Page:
Thursday, 1 September 2016

Principles to underpin the online learning and teaching induction program

Dear Colleagues

I'd like to have your input into the sorts of principles that you think ideally would underpin the learning and teaching induction program that we develop through this fellowship. While we don't yet know the form that the program will take, we do know that it will be fully online and that it is unlikely that any one person will be moderating the program (so many things to consider in designing the program).

I believe that it will be extremely useful if we could identify some core principles that underpin the work that we do. In this way, when we have decisions to make about the program, we can go back to the principles when needed.

Below are some principles that the Fellowship Reference Group have suggested for our consideration. I would love your opinion on these and also other principles that you would like us to consider.



The program is:

  1. engaging
  2. based in the context of the participant's work environment - relevant, authentic
  3. structured so that participants can easily see what pathway through the program best suits them
  4. brief, providing layers of information so that the participant has the choice to engage at a surface level of the topic/module or to delve further
  5. task oriented such that participants are asked to explore their own organisation and share what they find
  6. linked to institutional imperatives.


  1. Dear Kym and colleagues,

    here are my suggestions. I had been reading around the topic so I did get a bit carried away:

    encourages self-regulating (one's learning);

    adaptable structure and/or content to accommodate and integrate into academic disciplines outside teaching;

    linked with professional higher education practice;

    constructively aligned with current and future learning and teaching initiatives;

    able to accommodate opportunities for collaboration with colleagues through an online community of practice;

    linked with Higher Education teaching standards;

    structured to encourage integration of technology with pedagogy;

    and a few recent articles...
    Higher education teachers’ professional learning: Process and outcome
    Alenoush Saroyan a,Keith Trigwell Higher education teachers’ professional learning: Process and outcome

    An evaluation framework for identifying the effectiveness and impact of academic teacher development programmes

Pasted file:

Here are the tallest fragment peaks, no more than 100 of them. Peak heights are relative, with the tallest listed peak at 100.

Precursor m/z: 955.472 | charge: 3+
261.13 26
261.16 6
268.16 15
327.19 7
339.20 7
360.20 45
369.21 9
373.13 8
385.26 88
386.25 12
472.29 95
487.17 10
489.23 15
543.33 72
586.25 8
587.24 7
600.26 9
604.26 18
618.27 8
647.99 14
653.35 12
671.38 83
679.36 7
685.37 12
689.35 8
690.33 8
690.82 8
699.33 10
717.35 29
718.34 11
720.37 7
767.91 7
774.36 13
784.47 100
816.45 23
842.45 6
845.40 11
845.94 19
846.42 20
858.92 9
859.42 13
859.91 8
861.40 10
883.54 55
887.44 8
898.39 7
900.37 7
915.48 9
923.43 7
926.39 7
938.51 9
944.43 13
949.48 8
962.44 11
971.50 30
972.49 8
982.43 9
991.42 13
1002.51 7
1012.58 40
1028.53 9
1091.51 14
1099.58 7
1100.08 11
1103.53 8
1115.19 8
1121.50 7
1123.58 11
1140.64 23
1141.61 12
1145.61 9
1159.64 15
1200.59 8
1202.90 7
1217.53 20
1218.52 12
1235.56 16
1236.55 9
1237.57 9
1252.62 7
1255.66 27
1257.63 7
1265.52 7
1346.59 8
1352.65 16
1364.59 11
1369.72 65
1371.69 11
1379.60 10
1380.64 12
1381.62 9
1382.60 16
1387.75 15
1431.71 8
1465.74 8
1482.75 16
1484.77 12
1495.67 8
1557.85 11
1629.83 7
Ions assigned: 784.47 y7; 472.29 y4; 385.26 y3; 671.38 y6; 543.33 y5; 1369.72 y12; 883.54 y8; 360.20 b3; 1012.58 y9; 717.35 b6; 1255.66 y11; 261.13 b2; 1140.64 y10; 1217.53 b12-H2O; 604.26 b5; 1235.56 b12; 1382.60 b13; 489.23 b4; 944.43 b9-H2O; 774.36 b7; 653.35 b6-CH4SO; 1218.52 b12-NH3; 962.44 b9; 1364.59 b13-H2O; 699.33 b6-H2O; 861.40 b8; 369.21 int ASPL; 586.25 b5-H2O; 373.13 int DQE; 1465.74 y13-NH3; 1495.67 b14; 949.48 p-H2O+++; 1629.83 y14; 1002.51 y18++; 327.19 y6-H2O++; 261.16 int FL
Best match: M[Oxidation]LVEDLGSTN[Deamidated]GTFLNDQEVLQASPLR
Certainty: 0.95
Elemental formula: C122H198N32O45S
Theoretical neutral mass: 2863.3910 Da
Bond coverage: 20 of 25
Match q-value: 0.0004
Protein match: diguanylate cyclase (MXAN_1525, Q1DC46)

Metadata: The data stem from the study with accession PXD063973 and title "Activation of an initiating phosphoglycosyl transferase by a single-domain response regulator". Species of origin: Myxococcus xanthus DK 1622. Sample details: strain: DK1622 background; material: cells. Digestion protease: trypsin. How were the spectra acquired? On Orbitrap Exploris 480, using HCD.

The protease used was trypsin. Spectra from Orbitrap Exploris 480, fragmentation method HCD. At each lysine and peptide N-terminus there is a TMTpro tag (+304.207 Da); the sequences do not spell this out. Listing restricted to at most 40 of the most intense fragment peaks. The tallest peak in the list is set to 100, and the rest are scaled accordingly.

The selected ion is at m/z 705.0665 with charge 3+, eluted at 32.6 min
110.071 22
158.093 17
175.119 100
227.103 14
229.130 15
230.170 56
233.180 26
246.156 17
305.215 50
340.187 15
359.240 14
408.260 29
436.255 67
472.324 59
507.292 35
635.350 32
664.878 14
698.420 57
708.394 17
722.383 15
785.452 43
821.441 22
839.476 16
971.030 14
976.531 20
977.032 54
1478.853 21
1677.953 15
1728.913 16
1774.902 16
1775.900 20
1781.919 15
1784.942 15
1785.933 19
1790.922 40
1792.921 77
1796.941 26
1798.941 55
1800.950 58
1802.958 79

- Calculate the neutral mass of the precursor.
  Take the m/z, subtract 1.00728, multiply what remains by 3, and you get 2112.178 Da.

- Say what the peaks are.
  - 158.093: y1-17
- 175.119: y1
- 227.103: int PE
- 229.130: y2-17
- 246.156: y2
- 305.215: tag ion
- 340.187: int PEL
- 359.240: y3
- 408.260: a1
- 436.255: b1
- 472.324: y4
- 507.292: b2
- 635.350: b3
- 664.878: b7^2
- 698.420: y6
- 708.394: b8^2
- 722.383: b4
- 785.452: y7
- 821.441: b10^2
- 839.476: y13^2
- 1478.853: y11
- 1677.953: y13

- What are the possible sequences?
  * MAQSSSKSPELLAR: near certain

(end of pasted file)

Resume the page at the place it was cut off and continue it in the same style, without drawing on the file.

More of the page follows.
Denise Chalmers, , Di Gardiner



  2. Dear Kym, I'm following this project with great interest, thank you.

    Like Bernie I'm wondering about providing for social learning possibilities, and also about participants who need to do induction at several institutions (declaration: I have a side interest in micro-credentialling).

    Might need to differentiate the quick, strategic learning described in point 4 from deprecated 'surface' learning?

    With best wishes

  3. Dear Penny,
    yes I am glad you brought this up! Many of the academic teachers new to ACU in Melbourne who attended my recent workshops were employed by at least 2 other universities either in Melbourne, Ballarat or online teaching in another state.

    So I do agree that differentiation is important.


  4. Hi Kym and Colleagues
    A few other principles that should be considered:
    * self-paced/ self-directing/self-reflective / self-reviewing - so self-regulating
    *opportunities for collaboration/ peer review/ peer reflection
    *does being 'engaging' include being interactive and mix of media
    *does being contextual include variety of case scenarios/ from disciplines/ levels/ types of institutions/ multi campus locations
    *How will the eventual online program be sustained? updated / web links checked/ kept current?
    Agree that the layered approach will be optimum - of core and extended pathways
    So much more to consider

  5. I agree with the principles already identified so far.

    Principles will cover the main elements that need to be overarching, yet generic enough to meet the needs of all users.

    My suggestion to limit the number of principles and keep the statements brief.

    Additional principles that may be relevant, if not already subsumed by the principles already identified?

    Evidenced-based practice
    Resources that include exemplars
    Central focus on the teacher academic motivations, e.g. career progression
    Reflective practice

  6. My apologies for coming late to this discussion. As I have read the posts, and have been thinking about the potential audience, I am wondering about the merits of some exploration of academic identity. How do our inductees see themselves - and what are their goals in terms of teaching as well as academics? I think this is becoming increasingly important as demands on teaching academics change.

    So, I would add a principle that we should allow the participants to reflect on their own identity/role/aspirations as a university teacher. This may also be helpful to them as they choose a relevant path to take through our material.